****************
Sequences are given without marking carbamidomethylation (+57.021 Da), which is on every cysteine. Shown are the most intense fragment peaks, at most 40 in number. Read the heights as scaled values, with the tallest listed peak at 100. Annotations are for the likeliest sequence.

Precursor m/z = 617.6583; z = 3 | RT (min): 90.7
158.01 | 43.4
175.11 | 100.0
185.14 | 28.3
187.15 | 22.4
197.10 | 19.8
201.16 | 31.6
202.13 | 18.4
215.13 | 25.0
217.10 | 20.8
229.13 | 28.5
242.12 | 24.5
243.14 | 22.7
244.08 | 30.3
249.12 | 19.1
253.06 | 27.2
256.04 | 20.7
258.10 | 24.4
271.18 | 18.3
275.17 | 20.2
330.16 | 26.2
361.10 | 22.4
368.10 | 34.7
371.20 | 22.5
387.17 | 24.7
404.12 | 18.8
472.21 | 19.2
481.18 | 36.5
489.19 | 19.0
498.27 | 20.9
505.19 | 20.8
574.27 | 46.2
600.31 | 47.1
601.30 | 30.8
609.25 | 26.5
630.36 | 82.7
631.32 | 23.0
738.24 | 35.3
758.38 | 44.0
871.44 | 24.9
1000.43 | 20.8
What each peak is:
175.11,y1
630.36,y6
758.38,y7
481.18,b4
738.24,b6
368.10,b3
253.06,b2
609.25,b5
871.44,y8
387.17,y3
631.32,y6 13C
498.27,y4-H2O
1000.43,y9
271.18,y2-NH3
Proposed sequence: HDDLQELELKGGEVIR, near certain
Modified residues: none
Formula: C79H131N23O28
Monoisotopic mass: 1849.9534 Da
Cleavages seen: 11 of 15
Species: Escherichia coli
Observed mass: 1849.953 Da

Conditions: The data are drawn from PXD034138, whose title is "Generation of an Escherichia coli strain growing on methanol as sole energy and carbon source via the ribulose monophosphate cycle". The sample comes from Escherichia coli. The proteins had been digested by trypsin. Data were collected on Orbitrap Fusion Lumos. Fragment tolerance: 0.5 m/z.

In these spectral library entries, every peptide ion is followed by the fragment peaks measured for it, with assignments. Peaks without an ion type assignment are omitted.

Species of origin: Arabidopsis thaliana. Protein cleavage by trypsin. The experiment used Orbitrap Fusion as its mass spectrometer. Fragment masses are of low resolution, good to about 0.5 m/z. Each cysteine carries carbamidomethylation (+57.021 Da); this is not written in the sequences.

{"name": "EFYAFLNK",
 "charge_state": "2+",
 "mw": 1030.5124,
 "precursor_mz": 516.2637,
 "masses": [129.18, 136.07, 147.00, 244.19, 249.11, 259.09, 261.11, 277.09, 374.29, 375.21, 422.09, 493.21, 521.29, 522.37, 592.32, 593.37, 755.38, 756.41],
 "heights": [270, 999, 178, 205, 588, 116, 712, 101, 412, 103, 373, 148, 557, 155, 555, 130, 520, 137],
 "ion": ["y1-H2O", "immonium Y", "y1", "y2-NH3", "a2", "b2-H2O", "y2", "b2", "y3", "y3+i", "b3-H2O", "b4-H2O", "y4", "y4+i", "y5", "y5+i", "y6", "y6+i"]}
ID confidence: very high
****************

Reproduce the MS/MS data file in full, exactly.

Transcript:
Sequences are given without marking carbamidomethylation (+57.021 Da), which is on every cysteine. Shown are the most intense fragment peaks, at most 40 in number. Read the heights as scaled values, with the tallest listed peak at 100. Annotations are for the likeliest sequence.

Precursor m/z = 617.6583; z = 3 | RT (min): 90.7
158.01 | 43.4
175.11 | 100.0
185.14 | 28.3
187.15 | 22.4
197.10 | 19.8
201.16 | 31.6
202.13 | 18.4
215.13 | 25.0
217.10 | 20.8
229.13 | 28.5
242.12 | 24.5
243.14 | 22.7
244.08 | 30.3
249.12 | 19.1
253.06 | 27.2
256.04 | 20.7
258.10 | 24.4
271.18 | 18.3
275.17 | 20.2
330.16 | 26.2
361.10 | 22.4
368.10 | 34.7
371.20 | 22.5
387.17 | 24.7
404.12 | 18.8
472.21 | 19.2
481.18 | 36.5
489.19 | 19.0
498.27 | 20.9
505.19 | 20.8
574.27 | 46.2
600.31 | 47.1
601.30 | 30.8
609.25 | 26.5
630.36 | 82.7
631.32 | 23.0
738.24 | 35.3
758.38 | 44.0
871.44 | 24.9
1000.43 | 20.8
What each peak is:
175.11,y1
630.36,y6
758.38,y7
481.18,b4
738.24,b6
368.10,b3
253.06,b2
609.25,b5
871.44,y8
387.17,y3
631.32,y6 13C
498.27,y4-H2O
1000.43,y9
271.18,y2-NH3
Proposed sequence: HDDLQELELKGGEVIR, near certain
Modified residues: none
Formula: C79H131N23O28
Monoisotopic mass: 1849.9534 Da
Cleavages seen: 11 of 15
Species: Escherichia coli
Observed mass: 1849.953 Da

Conditions: The data are drawn from PXD034138, whose title is "Generation of an Escherichia coli strain growing on methanol as sole energy and carbon source via the ribulose monophosphate cycle". The sample comes from Escherichia coli. The proteins had been digested by trypsin. Data were collected on Orbitrap Fusion Lumos. Fragment tolerance: 0.5 m/z.

In these spectral library entries, every peptide ion is followed by the fragment peaks measured for it, with assignments. Peaks without an ion type assignment are omitted.

Species of origin: Arabidopsis thaliana. Protein cleavage by trypsin. The experiment used Orbitrap Fusion as its mass spectrometer. Fragment masses are of low resolution, good to about 0.5 m/z. Each cysteine carries carbamidomethylation (+57.021 Da); this is not written in the sequences.

{"name": "EFYAFLNK",
 "charge_state": "2+",
 "mw": 1030.5124,
 "precursor_mz": 516.2637,
 "masses": [129.18, 136.07, 147.00, 244.19, 249.11, 259.09, 261.11, 277.09, 374.29, 375.21, 422.09, 493.21, 521.29, 522.37, 592.32, 593.37, 755.38, 756.41],
 "heights": [270, 999, 178, 205, 588, 116, 712, 101, 412, 103, 373, 148, 557, 155, 555, 130, 520, 137],
 "ion": ["y1-H2O", "immonium Y", "y1", "y2-NH3", "a2", "b2-H2O", "y2", "b2", "y3", "y3+i", "b3-H2O", "b4-H2O", "y4", "y4+i", "y5", "y5+i", "y6", "y6+i"]}
ID confidence: very high